Recently, Hedman, Fisher, O'Neill, Oren, et al. have defined a mixed integer linear program (MILP) for the short-term, least cost generation of electricity to meet demand on a transmission network, while allowing for the reconfiguration of the network by switching some transmission lines out of service (corresponding to binary variables with value zero). At first sight, it seems counter-intuitive that "reducing capacity" of the transmission network (by removing lines from service) could help to reduce costs, but in fact, this can lead to significant cost reductions, compared to leaving all lines in service. There are several obstacles to the implementation of the idea of Hedman et al., one of which is the topic of the presentation: the MILP of Hedman et al. takes far too long to solve (e.g., the better part of a day) to be of practical use for decisions that must be made within a few minutes.
The presentation will derive the MILP, and review the testing done by Hedman et al. A heuristic defined by Hedman et al. will be defined, involving the solution of a sequence of MILPs, each one of which removes the one line which reduces generation cost the most. Then a new heuristic will be presented, based on solving a sequence of linear programs (i.e., no binary variables), with one more line taken out of service at each step in the sequence, based on information extracted from the dual variables of the last LP solved. Some computational tests of the two heuristics (MILP and LP based) will be presented.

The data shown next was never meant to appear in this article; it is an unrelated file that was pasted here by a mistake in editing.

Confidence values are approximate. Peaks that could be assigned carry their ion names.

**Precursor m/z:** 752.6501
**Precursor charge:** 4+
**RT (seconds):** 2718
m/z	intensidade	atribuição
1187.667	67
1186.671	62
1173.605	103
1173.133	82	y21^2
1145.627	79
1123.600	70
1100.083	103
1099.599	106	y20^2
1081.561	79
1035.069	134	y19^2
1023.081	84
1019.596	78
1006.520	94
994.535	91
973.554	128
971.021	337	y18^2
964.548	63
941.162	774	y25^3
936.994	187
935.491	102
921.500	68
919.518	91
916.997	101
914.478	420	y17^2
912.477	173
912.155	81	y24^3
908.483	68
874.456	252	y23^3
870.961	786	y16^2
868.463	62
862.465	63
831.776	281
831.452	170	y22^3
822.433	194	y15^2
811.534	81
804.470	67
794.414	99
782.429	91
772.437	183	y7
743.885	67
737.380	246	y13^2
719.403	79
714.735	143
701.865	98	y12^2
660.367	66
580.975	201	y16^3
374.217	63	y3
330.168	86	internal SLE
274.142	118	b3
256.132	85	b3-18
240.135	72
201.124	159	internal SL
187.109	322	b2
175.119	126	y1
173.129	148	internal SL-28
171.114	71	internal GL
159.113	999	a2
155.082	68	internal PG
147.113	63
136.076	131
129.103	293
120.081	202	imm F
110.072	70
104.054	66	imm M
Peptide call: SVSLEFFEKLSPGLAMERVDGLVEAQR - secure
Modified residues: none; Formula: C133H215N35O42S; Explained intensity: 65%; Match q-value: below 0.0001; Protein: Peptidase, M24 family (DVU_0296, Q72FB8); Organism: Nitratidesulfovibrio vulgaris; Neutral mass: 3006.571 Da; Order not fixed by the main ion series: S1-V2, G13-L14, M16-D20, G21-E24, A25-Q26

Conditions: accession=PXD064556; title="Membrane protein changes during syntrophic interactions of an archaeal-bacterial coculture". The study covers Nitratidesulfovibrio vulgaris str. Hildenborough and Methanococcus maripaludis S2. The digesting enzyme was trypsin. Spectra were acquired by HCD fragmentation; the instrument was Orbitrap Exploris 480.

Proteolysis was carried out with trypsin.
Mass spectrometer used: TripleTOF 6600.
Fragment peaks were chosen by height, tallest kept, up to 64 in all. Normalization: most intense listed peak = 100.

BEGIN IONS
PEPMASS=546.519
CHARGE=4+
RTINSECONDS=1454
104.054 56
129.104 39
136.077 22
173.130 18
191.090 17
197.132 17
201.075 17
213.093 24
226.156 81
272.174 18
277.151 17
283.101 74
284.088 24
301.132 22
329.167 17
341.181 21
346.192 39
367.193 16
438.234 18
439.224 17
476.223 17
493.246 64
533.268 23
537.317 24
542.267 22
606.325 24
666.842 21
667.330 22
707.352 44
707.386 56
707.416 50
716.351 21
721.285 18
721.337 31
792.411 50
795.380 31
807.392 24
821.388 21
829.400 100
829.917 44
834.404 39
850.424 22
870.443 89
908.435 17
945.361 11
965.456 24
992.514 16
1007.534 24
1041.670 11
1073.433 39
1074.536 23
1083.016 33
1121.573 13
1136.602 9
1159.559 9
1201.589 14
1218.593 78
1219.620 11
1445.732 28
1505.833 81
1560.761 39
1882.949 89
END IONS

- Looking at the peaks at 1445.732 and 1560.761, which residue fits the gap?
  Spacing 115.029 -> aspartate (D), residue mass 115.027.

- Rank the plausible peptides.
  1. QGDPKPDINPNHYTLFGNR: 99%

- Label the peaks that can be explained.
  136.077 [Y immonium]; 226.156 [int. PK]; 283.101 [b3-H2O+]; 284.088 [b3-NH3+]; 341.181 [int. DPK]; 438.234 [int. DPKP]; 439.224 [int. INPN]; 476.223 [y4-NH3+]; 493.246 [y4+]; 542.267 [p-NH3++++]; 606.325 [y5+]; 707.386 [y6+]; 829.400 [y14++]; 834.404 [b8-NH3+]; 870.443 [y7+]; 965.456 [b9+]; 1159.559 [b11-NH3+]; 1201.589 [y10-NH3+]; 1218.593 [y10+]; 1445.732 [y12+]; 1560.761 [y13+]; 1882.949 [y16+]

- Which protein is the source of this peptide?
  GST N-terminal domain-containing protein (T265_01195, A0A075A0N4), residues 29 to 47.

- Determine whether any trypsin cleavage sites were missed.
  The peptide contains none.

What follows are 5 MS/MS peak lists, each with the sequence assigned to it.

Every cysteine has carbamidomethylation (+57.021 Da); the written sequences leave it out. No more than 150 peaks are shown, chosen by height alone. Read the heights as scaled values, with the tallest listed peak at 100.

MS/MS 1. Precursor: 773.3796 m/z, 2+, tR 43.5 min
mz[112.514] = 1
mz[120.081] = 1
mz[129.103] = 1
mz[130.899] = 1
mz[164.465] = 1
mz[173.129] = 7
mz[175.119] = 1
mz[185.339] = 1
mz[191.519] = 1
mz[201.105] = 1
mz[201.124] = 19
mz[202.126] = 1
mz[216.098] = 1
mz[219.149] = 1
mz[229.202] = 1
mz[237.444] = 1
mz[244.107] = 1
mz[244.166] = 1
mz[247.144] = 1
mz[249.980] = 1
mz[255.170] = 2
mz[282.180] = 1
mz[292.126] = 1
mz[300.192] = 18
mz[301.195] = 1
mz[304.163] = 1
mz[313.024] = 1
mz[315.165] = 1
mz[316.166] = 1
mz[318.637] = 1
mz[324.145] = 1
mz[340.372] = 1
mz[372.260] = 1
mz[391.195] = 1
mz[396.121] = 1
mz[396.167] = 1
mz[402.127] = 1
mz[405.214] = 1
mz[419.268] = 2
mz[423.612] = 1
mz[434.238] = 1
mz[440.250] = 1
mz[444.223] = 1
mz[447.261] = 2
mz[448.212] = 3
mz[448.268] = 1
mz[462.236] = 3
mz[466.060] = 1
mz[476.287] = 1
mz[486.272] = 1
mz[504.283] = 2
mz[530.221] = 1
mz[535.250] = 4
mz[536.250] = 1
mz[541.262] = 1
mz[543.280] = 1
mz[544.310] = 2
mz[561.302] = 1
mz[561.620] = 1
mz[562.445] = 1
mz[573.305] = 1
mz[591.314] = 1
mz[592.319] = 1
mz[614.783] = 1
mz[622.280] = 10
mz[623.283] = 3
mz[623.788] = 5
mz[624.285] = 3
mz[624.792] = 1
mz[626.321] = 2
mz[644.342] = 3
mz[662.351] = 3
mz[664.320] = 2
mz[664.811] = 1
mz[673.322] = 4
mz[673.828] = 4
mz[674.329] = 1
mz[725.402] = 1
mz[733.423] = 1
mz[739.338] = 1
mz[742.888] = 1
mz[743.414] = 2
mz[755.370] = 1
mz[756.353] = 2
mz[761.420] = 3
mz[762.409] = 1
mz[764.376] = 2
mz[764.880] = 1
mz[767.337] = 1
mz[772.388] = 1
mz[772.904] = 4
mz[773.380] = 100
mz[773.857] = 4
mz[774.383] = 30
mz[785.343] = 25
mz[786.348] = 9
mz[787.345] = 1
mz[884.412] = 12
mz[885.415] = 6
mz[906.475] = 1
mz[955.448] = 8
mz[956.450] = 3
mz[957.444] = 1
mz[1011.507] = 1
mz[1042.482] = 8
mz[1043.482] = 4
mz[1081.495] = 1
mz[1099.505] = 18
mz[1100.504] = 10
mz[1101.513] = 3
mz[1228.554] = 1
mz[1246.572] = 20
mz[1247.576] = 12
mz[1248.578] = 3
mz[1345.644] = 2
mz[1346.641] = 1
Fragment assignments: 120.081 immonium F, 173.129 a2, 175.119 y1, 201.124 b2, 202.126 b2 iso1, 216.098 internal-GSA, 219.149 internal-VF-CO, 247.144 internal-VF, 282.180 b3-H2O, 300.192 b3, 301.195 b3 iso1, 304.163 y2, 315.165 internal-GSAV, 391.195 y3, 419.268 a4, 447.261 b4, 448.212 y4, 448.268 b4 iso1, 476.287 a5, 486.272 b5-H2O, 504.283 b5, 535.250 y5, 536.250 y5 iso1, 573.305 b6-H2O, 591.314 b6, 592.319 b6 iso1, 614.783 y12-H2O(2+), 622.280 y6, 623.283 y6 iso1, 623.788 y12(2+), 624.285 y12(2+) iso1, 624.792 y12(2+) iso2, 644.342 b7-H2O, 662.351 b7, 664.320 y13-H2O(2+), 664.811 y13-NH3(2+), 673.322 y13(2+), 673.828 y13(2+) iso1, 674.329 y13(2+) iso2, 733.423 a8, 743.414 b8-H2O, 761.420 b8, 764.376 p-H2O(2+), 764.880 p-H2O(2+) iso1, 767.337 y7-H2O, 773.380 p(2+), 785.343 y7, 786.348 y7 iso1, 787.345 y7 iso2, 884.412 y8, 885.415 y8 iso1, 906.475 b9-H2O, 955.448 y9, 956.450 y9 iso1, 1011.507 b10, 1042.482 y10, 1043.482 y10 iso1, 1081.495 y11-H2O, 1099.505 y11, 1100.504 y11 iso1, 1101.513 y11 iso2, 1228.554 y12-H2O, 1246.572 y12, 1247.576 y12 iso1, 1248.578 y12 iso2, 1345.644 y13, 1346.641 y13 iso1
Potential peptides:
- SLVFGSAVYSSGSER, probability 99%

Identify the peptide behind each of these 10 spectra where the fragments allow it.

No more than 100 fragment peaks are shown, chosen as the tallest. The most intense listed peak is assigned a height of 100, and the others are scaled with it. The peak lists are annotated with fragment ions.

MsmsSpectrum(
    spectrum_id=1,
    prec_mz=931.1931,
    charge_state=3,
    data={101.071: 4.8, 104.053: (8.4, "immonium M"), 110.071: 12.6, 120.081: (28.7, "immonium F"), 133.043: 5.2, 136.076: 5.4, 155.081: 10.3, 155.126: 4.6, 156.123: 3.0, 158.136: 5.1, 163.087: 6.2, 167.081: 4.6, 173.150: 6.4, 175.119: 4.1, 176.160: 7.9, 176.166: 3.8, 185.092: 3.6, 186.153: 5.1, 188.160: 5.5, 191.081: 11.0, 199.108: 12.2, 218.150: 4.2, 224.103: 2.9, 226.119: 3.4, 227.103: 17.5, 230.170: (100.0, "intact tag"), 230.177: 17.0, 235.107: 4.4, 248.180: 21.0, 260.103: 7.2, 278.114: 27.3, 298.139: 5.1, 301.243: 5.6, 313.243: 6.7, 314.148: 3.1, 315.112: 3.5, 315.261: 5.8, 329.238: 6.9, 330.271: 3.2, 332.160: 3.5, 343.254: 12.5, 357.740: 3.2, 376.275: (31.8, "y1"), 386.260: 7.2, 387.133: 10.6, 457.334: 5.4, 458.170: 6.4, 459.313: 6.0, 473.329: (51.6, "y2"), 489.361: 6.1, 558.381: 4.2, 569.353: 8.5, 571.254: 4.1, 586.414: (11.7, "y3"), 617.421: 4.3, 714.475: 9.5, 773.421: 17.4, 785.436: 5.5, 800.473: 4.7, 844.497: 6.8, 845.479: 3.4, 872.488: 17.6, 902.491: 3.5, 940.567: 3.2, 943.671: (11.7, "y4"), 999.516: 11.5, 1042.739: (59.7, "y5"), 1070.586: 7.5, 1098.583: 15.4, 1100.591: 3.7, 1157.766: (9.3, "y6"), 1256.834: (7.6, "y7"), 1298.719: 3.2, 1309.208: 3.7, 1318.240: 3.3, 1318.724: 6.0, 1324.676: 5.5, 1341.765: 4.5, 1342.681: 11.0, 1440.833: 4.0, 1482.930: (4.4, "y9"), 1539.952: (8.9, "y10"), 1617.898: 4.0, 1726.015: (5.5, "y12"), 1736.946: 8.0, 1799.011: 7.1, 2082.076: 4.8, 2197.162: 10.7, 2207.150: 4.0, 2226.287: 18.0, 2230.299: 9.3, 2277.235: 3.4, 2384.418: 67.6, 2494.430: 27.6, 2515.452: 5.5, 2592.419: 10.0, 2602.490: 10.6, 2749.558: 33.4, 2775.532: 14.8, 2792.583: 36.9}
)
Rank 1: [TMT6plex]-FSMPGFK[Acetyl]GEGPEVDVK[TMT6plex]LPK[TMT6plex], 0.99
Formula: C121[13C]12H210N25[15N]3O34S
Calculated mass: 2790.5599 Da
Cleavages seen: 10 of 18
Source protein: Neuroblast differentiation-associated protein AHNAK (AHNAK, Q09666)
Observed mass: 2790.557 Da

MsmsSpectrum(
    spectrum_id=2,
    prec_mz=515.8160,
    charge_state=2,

The MILP and LP based methods depend on a linear approximation of the exact representation of power flow on a transmission network. One of the inaccuracies in the linear approximation is that resistance losses on lines are supposedly zero. A more accurate model represents nonzero resistance loss on a line as proportional to the square of power flow on the line. Applied to the line switching problem, the resulting model is a mixed integer nonlinear program, which is likely to be even more difficult to solve than the less accurate MILP. The last part of the presentation will examine the extension of the "sequence of LPs" heuristic to a sequence of nonlinear programs.